Army Jag Corps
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In general, applicants must meet the following qualifications:

  1. Be at least 21 years old and for appointment as a First Lieutenant be younger than 33; for appointment to Captain be younger than 39 (waivers for those exceeding age limitations are available on a case by case basis).
  2. Be a graduate of an ABA-approved law school.
  3. Be a member in good standing of the bar of the highest court of a state or federal court.
  4. Be of good moral character and possess leadership qualities.
  5. Be physically fit.

Grade of rank at time of appointment is determined by the number of years of service credit to which an individual is entitled.  As a general rule, an approved applicant receives three years constructive credit for law school attendance, plus any prior active or reserve commissioned service.  Any time period is counted only once (i.e., three years of commissioned reserve service while attending law school entitles a person to only three years of constructive service credit, not six).  Once the total credit is calculated, the entry grade is awarded as follows:

  • 3 or more but less than 7 years - First Lieutenant
  • 7 or more but less than 14 years - Captain
  • 14 or more but less than 21 years - Major

An applicant who has no previous military commissioned service, therefore, can expect to be commissioned as a First Lieutenant.

Pay and Benefits

Basic pay varies depending on grade, length of service, and degree of participation.  Reserve officers are eligible for numerous federal benefits including full-time Servicemen’s Group Life Insurance; limited access to post exchanges, commissaries, theaters and available transient billets; space-available travel on military aircraft within the continental United States, if on Reserve duty; authorized survivor benefits; and generous retirement benefits.  When performing active duty or active duty for training, Reserve officers may use military recreation, entertainment and other post facilities and receive limited medical and dental care.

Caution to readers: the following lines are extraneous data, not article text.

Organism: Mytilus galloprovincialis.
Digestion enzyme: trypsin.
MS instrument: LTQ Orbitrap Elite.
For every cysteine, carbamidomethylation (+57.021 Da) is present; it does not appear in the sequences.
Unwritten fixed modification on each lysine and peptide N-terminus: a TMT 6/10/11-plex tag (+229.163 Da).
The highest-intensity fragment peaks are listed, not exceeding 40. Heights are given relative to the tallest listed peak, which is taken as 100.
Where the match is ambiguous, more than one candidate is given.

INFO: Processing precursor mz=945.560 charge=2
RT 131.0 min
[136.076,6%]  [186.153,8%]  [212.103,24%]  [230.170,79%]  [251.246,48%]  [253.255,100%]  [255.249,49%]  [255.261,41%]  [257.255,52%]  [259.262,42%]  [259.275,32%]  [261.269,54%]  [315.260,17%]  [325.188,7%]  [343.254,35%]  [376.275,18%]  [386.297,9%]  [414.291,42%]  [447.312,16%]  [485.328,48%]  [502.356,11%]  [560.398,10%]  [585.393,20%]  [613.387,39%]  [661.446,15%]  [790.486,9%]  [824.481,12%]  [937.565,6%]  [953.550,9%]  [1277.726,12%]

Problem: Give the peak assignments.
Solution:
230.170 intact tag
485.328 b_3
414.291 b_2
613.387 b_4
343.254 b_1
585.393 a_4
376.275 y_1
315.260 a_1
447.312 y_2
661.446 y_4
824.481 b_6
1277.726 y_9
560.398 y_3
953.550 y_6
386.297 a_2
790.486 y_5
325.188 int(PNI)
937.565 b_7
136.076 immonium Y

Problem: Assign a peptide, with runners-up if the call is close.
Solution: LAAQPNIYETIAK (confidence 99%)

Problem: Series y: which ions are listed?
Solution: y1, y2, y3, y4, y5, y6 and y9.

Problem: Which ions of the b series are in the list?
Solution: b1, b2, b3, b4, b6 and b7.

Retirement Benefits

Eligibility for retirement pay and other benefits is granted to members who have completed 20 years of qualifying federal military service. With a few exceptions, the extent of these benefits is the same for both the Reserve Officer and the service member who retires from active duty. The major difference in the two retirement programs is that the Reserve Officer does not begin receiving most of the retirement benefits, including pay, until reaching age 60.  The amount of monthly retirement income depends upon the grade and total number of qualifying points earned during the course of the individual’s career.  In addition to the pay, the retired Reserve Officer is entitled to shop in military exchanges and commissaries, use most post facilities, travel space-available on military aircraft worldwide and use some medical facilities.

Participation Requirements

The JAG Corps Reserve Program is multifaceted, with the degree of participation determined largely by the individual.  Officers are initially assigned to a Troop Program Unit (TPU).  Follow on assignments may include service as an Individual Mobilization Augmentee (IMA).  TPU officers attend monthly training assemblies and perform two weeks of annual training a year.  Upon mobilization, they deploy with a unit and provide legal services commensurate with their duty positions.